Tuesday, May 02, 2017

Overlooked Movies: Whispering Smith (1948)


WHISPERING SMITH is another Western that played frequently on TV when I was growing up, but I never watched it until now, possibly because I've never been a big fan of Alan Ladd. Not that I dislike Ladd's movies, by any means, and he's the star of SHANE, after all, which is one of my favorites. But I've also never gone out of my way to watch his films.

This one is based on an early (1916) Western novel by Frank H. Spearman that I've never read, so I can't say how it compares. Ladd plays a railroad troubleshooter named Luke "Whispering" Smith, supposedly because of the way he's able to sneak up on bad guys. Robert Preston plays a roguish old friend of his who also works for the railroad, but in addition to that, he's established a ranch and he's married to the woman Smith used to be in love with. A clash with a by-the-book new superintendant on the railroad puts Preston's character on the owlhoot trail, so you know that eventually it'll be Whispering Smith's job to bring him to justice.

The romantic triangle and the friction between two old friends on opposite sides of the law form the core of WHISPERING SMITH, and since it's only an hour and a half long, that's enough. The supporting cast includes Donald Crisp as the boss of the outlaw gang Preston's character throws in with, William Demarest as another railroad worker, and an almost unrecognizable Frank Faylen as an evil albino gunman named (what else) Whitey. I know Faylen mostly as Dobie Gillis's dad, harried grocery store owner Herbert T. Gillis in the TV show THE MANY LOVES OF DOBIE GILLIS, as well as the likable taxi driver Ernie in IT'S A WONDERFUL LIFE, and seeing him playing a snarling killer in this movie is just . . . odd. Also odd is the way everybody wears their guns in such a high-waisted fashion. If you look at historical photographs, that may be more realistic, but it looks strange in a Hollywood Western from 1948. Ladd is pretty good as Whispering Smith, Robert Preston is always fun to watch, but I didn't care for the third side of that romantic triangle, Brenda Marshall, and I've liked her in other films. I was also a little disappointed that there was no fight on top of a moving train. If you're making a movie about railroaders, you've got to have that, don't you?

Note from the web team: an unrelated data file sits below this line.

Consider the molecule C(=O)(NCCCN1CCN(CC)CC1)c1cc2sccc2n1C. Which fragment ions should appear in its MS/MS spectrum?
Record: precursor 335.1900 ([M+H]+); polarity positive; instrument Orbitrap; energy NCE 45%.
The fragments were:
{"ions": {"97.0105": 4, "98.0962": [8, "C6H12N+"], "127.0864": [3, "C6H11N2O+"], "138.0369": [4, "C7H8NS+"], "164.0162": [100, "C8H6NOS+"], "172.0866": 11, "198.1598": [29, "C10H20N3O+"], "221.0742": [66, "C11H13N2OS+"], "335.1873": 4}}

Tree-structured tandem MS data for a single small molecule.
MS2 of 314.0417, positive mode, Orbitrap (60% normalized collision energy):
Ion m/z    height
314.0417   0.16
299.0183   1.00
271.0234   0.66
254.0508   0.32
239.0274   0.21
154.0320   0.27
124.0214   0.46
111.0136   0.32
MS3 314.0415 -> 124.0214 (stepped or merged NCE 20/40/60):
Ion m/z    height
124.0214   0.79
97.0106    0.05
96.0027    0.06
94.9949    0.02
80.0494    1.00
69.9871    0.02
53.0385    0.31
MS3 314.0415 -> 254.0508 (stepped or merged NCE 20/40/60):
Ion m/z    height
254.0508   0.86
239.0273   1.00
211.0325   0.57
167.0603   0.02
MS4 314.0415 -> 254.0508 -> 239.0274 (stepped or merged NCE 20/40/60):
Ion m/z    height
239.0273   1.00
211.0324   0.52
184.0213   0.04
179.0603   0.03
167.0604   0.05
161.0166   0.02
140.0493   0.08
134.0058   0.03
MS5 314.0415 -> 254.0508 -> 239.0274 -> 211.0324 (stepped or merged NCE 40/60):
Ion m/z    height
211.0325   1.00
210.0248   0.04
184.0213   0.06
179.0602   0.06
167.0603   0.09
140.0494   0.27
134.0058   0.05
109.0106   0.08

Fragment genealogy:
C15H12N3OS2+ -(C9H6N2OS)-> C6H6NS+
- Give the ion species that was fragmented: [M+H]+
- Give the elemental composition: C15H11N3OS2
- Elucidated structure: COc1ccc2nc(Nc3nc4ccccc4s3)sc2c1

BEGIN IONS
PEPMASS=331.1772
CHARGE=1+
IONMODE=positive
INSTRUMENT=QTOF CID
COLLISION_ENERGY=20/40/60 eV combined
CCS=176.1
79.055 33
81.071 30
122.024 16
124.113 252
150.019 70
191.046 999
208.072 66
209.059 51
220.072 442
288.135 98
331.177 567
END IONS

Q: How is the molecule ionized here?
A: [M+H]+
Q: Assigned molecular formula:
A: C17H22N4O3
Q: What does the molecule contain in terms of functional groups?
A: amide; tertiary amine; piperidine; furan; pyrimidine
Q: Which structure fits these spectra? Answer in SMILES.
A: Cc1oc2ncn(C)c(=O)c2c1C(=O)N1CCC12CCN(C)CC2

WHISPERING SMITH is an okay Western at best. I'm glad I finally saw it, but it's not one I'll ever watch again.

5 comments:

Bill Crider said...

Unlike you, I'm a fan of Alan Ladd, or was when I was a kid. Shane and The Iron Mistress probably had something to do with it. But even at that, I never cared for this movie. I like the title, though.

Anonymous said...

Everybody has different tastes. I love this movie, partly because, for once at least, the gun leather is halfway realistic. And I thought the plot seemed fairly reasonable, too. And I'm an Alan Ladd fan.

Richard Heft said...

Whispering later changed his name to Nevada.

James Reasoner said...

NEVADA SMITH has its flaws, but overall I like it fairly well. That's one I ought to watch again sometime.

Maurice said...

First of all, I've always been a fan of Alan Ladd. Whispering Smith is one of my favorite of his westerns. I did read the book by Frank Spearman, not much like the
movie. How about when Smith was riding away at the end and wiped at his cheek. Could that have been a tear?